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dc.contributor.advisorWaring, Marilyn
dc.contributor.advisorJulich, Shirley
dc.contributor.advisorZehr, Howard
dc.contributor.authorMurray, Winifred Mary
dc.date.accessioned2012-10-31T22:16:08Z
dc.date.available2012-10-31T22:16:08Z
dc.date.copyright2012
dc.date.created2012
dc.date.issued2012-11-01
dc.identifier.urihttp://hdl.handle.net/10292/4683
dc.description.abstract“What do restorative justice facilitators in the criminal justice system in Aotearoa/New Zealand consider to be effective practice?” is the question this thesis seeks to answer. The research investigates how facilitators – the lynchpins in a restorative justice process in the criminal justice system – contribute to restoration of just relationships between adult victims, offenders and their communities. It is an evaluation using an appreciative inquiry methodology with a positive, face-to-face, storytelling approach congruent with restorative justice practice, a practitioner/researcher position and Māori and Pacific perspectives. Data was gathered from focus groups and interviews with key informants. The importance of facilitators in the restorative justice process is examined and new links made between recognised practical facilitation skills, group facilitation theory and restorative justice practice. Policies and actions of successive governments of Aotearoa/New Zealand in the field of restorative justice in the criminal justice system, 2000-2011 are also studied. A thematic analysis of the data gathered, along with the theoretical information discussed, demonstrates the complexity of facilitation in restorative justice practice. Five crucial attributes of effective facilitators emerged: personal presence; awareness of their own self and the wider community; a wide range of facilitation skills; knowledge about restorative justice and where it fits in the social and political context; and personal, collegial and organisational support. Research participants suggest a number of policy changes which would improve the effectiveness of facilitators in restorative justice. These include adequate recognition of and funding for professional restorative justice practice; training for effective facilitation appropriate to European, Māori and Pacific perspectives; and an evaluation of the current state of restorative justice, as well as the development of a plan for its systematic growth and promotion in the criminal justice system.en_NZ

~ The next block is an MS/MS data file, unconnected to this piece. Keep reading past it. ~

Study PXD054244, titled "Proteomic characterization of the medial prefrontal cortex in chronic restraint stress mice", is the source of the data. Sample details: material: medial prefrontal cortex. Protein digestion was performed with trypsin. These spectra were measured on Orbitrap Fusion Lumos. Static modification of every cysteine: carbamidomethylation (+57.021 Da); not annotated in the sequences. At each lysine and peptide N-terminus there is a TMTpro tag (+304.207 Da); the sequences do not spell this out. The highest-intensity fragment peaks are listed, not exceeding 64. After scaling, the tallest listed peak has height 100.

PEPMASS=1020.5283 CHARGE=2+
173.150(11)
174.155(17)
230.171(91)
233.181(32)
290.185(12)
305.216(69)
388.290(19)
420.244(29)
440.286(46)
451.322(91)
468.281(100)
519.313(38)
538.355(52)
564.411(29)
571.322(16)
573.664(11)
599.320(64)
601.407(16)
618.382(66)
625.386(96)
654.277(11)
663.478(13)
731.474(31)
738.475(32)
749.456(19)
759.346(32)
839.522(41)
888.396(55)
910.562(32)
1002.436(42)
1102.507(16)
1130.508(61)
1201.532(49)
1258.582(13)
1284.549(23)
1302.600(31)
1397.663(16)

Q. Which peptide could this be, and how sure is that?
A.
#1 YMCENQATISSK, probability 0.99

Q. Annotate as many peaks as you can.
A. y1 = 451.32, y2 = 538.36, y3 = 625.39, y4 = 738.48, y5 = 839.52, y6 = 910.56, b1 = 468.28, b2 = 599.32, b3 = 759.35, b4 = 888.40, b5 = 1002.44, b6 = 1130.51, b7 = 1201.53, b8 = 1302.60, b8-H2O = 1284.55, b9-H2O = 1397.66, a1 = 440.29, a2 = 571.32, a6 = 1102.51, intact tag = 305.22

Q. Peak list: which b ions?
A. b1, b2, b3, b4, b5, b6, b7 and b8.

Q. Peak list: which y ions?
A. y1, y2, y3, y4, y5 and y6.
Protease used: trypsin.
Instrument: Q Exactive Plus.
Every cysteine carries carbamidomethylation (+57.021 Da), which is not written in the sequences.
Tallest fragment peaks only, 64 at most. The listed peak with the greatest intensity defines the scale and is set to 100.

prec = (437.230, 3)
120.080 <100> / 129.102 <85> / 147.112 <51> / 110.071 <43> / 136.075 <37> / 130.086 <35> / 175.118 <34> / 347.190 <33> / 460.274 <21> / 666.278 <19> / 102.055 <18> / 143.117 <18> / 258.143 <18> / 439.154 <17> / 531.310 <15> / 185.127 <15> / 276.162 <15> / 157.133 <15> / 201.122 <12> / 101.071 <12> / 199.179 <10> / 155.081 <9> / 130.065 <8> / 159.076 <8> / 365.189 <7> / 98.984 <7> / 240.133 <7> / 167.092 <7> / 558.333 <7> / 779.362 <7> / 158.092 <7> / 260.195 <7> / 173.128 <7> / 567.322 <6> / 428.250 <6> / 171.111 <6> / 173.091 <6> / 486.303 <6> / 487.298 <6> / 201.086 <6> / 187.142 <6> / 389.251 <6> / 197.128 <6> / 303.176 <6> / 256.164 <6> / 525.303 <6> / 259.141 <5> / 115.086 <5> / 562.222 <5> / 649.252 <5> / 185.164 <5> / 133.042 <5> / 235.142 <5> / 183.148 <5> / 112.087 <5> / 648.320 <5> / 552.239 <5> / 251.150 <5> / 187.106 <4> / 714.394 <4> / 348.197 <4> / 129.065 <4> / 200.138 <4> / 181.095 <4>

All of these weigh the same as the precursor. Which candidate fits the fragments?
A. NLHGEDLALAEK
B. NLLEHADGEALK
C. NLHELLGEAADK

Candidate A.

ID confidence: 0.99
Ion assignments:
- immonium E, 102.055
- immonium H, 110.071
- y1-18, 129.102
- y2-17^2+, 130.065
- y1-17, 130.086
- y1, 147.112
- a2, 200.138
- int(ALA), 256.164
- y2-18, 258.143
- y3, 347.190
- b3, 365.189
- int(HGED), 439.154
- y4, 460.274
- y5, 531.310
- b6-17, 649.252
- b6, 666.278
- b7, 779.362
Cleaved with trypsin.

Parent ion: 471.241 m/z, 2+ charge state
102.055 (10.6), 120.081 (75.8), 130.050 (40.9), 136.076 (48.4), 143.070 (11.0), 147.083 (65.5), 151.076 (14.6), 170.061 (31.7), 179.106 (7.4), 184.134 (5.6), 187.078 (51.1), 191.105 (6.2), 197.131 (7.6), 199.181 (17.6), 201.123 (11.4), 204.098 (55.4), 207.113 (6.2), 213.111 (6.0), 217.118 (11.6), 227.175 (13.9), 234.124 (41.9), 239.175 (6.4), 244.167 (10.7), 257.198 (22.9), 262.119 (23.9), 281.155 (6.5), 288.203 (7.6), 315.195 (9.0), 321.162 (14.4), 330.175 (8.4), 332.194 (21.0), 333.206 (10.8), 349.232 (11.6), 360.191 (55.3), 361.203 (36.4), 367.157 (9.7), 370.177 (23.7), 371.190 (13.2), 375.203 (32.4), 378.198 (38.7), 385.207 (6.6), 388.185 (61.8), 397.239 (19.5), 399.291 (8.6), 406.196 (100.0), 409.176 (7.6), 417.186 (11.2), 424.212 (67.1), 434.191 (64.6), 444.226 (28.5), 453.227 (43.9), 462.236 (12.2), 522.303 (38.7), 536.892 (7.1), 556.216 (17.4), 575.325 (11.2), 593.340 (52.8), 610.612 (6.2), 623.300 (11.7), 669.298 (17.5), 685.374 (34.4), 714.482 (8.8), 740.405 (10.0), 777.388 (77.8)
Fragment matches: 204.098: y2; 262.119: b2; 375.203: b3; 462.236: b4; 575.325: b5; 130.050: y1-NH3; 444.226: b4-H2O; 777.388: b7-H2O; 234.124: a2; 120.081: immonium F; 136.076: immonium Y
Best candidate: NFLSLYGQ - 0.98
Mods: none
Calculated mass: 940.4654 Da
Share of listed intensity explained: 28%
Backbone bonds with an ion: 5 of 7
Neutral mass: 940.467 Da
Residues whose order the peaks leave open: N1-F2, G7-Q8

dc.language.isoenen_NZ
dc.publisherAuckland University of Technology
dc.subjectRestorative justiceen_NZ
dc.subjectfacilitationen_NZ
dc.subjectappreciative inquiryen_NZ
dc.subjectAotearoa/New Zealanden_NZ
dc.titleRestorative Justice Facilitation: an appreciative inquiry into effective practice for Aotearoa/New Zealand facilitatorsen_NZ
dc.typeThesis
thesis.degree.grantorAuckland University of Technology
thesis.degree.levelDoctoral Theses
thesis.degree.nameDoctor of Philosophyen_NZ
thesis.degree.discipline
dc.rights.accessrightsOpenAccess
dc.date.updated2012-10-30T04:18:53Z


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